Bailey Likes Solving Problems for Law Clients

By Andy Meek

The law firm founded by Olen “Mac” Bailey Jr. with a goal of being a leading estate planning law firm in the Memphis area celebrates 16 years in business this year.


Bailey, who concentrates his practice in estate taxation and planning, asset protection planning, charitable gift planning, business succession planning and elder law, doesn’t expect the focus areas of The Bailey Law Firm to change much going forward. But he does allow that while he thinks the firm has reached a “good size” for the time being, growth might still be on the horizon.

“I think we’re probably in the market right now for a couple of either lateral hires or acquiring some retiring estate planning or probate attorneys’ practices,” said Bailey, a frequent lecturer and presenter on estate planning issues to attorneys, accountants, financial planners and other professionals and individuals.

“We’ve done that in the past, and that’s part of our growth strategy – to look to lawyers who are looking to wind down their practice. And we would hopefully be able to acquire their practices, so to speak, and let them wind their practice down at our firm.”

The firm’s elder law side has just kicked off a new veterans affairs practice group, and the firm is doing more veterans’ benefits planning these days for individuals who have served in the military. Bailey said it’s specifically geared toward long-term care benefits for veterans.

Bailey said he enjoys the firm’s current focus areas for being so unlike courtroom work.

“I’ve always enjoyed it, because it’s always a win-win,” he said. “When you do litigation, it’s not always a win. You do lose sometimes in litigation.

“But when you’re doing planning for individuals and families and married couples, it’s always a win because you’re always providing them with something that’s beneficial to them and future generations.”

The Bailey Law Firm has four lawyers now. Bailey is the sole shareholder of the boutique firm, and it specializes in basically three areas: estate planning, estate administration and elder law.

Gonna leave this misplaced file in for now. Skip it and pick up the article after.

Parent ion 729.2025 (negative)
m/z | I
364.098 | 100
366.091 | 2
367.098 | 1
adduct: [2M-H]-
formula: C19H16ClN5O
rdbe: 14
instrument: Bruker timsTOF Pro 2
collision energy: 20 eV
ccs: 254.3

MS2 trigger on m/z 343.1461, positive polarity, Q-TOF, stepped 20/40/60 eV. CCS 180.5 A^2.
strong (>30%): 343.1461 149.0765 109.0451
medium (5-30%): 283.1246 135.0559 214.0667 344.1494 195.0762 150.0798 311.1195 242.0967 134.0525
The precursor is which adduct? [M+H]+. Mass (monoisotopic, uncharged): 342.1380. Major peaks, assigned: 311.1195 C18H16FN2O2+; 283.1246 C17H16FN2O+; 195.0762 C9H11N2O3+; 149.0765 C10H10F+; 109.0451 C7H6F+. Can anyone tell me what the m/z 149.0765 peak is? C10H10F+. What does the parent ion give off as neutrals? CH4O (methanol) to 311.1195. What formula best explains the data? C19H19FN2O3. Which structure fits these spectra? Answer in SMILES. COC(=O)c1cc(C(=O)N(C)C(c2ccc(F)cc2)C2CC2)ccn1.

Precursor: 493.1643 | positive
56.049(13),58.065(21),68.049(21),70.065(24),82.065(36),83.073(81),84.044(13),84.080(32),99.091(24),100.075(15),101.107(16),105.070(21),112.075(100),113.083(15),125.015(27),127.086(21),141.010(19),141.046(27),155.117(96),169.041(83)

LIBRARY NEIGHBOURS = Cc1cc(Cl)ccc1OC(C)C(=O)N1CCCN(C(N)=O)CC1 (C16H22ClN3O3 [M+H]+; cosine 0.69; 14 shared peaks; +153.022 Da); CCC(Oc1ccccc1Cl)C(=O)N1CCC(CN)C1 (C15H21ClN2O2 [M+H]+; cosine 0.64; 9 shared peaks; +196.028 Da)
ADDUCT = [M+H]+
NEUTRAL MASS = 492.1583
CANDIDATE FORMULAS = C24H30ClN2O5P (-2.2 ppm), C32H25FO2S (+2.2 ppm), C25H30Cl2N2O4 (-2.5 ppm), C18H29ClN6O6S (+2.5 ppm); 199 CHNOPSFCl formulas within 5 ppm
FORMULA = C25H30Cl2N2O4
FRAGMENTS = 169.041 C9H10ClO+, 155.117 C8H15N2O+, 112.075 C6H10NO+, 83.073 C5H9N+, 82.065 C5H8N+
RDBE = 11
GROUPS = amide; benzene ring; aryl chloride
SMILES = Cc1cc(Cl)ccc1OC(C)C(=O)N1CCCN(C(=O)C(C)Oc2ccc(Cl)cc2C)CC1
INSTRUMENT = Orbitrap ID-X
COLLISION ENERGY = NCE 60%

Bailey went to law school at Vanderbilt University and graduated in 1989. He’s an alumnus of the Institute for Comparative Political and Economic Systems at Georgetown University in Washington and of the London School of Economics in London. He practiced in Jackson, Miss., for five years, and after that, he relocated to Memphis and started his current firm.

He grew up in the Mississippi Delta and recalls a particular family attorney in the area who worked with his family whenever problems would come up.

“And this gentleman was always there for my father and mother and always took care of whatever their problem was, whether it was termite damage or a small fender bender or doing a last will and testament,” Bailey said. “He was the go-to guy, and my father would always pick up the phone and he would always take care of the problem. And that, I think, was a really powerful influence.”

The firm is built around three platforms, according to Bailey: a team approach, fixed fees and expedient turnaround.

“When I started the firm, those three platforms really weren’t existing in a lot of law firms,” he said. “The team approach is about the fact we work with financial planners and insurance professionals and CPAs and care managers, and I always like to have them all involved throughout the process. On fixed fees – you know, most clients like to know what things are going to cost. I think the old hourly rate method really isn’t as palatable in today’s society.

“On the expedient turnaround piece – just get it done and get it out of the way. Then the clients’ planning is complete and they can have that peace of mind.”

Solving problems is what he says he loves best about the practice of law.

“Because people don’t come to you unless they have something they need a solution to,” Bailey said. “I like people being able to pose questions to me and we provide them with answers.

“What we try to do is put lawyers in our firm in charge of the different practice areas and even paralegals only in particular practice areas where they would work with more than one lawyer if they needed to. And that’s really helped us keep abreast of the field.”